To take the edge off of my increasing wanderlust as spring progresses and the roads and trails call, we headed up to Alice Lake Provincial Park just north of Squamish, BC, today. We had only a few hours, but it was enough to get out of town for a bit, and take a stroll around the lake. From June through September this park is crowded, and sometimes the road is closed when the parking lots fill up. But in April we saw only half a dozen other people on the lake trail.

alice_lake_yumi_20130428

alice_lake_1_20130428

alice_lake_2_20130428

alice_lake_3_20130428

alice_lake_4_20130428

alice_lake_5_20130428

alice_lake_6_20130428

alice_lake_7_20130428

alice_lake_8_20130428

alice_lake_9_20130428

Posted by Paul at 08:05 PM

March 24, 2013

Sunday Ramble in West Vancouver’s Lighthouse Park

Lighthouse Park in West Vancouver is one of our favourite place to get away for some rambling in deep woods near the sea. Yumi loves to explore the tidal pools, and there are lots of opportunities for photography.

lighthouse_park_west_van_yumi_2_20130324

lighthouse_park_west_van_yumi_20130324

lighthouse_park_west_van_pools_1_20130324

lighthouse_park_west_van_pools_2_20130324

lighthouse_park_west_van_pools_3_20130324

lighthouse_park_west_van_log_2_20130324

lighthouse_park_west_van_log_20130324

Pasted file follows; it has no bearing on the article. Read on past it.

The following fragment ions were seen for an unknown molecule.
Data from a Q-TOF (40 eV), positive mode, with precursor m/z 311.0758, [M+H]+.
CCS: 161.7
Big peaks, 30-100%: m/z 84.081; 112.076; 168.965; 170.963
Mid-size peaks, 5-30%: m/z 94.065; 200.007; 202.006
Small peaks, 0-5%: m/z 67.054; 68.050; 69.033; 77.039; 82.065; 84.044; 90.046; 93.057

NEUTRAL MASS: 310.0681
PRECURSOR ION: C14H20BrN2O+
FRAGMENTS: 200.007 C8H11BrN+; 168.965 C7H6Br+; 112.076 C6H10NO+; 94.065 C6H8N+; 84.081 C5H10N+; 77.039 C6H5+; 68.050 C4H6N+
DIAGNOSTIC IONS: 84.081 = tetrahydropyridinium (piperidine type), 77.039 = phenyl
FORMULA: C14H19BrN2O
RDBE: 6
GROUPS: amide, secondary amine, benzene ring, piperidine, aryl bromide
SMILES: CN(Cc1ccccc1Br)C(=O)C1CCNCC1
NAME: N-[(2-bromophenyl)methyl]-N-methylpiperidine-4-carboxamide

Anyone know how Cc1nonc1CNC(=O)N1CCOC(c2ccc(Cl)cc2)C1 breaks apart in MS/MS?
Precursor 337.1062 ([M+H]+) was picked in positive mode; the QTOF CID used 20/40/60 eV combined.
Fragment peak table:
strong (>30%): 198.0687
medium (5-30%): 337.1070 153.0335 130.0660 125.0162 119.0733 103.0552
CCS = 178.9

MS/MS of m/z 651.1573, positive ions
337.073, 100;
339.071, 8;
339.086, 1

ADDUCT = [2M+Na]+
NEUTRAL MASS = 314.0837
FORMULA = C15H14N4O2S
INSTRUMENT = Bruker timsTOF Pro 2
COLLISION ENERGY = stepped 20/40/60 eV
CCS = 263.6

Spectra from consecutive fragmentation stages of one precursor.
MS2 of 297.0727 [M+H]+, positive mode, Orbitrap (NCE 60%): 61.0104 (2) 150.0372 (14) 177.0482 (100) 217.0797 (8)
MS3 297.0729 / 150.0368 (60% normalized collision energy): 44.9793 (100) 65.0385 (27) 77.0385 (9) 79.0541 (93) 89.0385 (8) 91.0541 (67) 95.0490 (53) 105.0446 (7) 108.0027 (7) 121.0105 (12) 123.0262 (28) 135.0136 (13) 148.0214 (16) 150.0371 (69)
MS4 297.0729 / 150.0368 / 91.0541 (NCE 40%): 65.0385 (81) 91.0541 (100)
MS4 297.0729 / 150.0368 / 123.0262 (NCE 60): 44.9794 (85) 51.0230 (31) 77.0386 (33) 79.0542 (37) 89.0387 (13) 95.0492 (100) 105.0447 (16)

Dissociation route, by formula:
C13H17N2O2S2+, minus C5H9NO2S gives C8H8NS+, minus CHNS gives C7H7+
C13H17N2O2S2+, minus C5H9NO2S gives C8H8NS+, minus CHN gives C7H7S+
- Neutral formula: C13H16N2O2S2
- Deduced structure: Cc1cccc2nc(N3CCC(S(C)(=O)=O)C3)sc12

lighthouse_park_west_van_salmonberry_20130324

Posted by Paul at 07:10 PM

December 03, 2012

Major Service Keeps Subaru Faithfully Chugging Along

I coughed up nearly $800 at Docksteader Subaru in Vancouver for a major service for our 1998 Subaru Outback today. But at 14 years old and nearly 242,000km, or close to 150,000 miles, the car is still as reliable as the day I first drove it off the lot. A quality vehicle with regular maintenance. I hope to get a couple more years out of it!

I initially leased the car in Saskatoon, and have had it serviced at Docksteader for the entire 14 years since. In all those years, I've never questioned the Docksteader staff, and have always felt they are worthy of my trust. I'm sure the folks on the sales side would love to sell me a new Outback, but it's the service folks that customers deal with most, and they've always been uniformly good. So I'll likely buy another Subaru from Docksteader. . . some  day :  -).

The next major service will be at 288,000km, or about 177,700 miles, and that will be a milestone decision, as it will likely run over $1,000.  But at the rate we're putting on the klicks, that should give us over two more years before we face that scenario.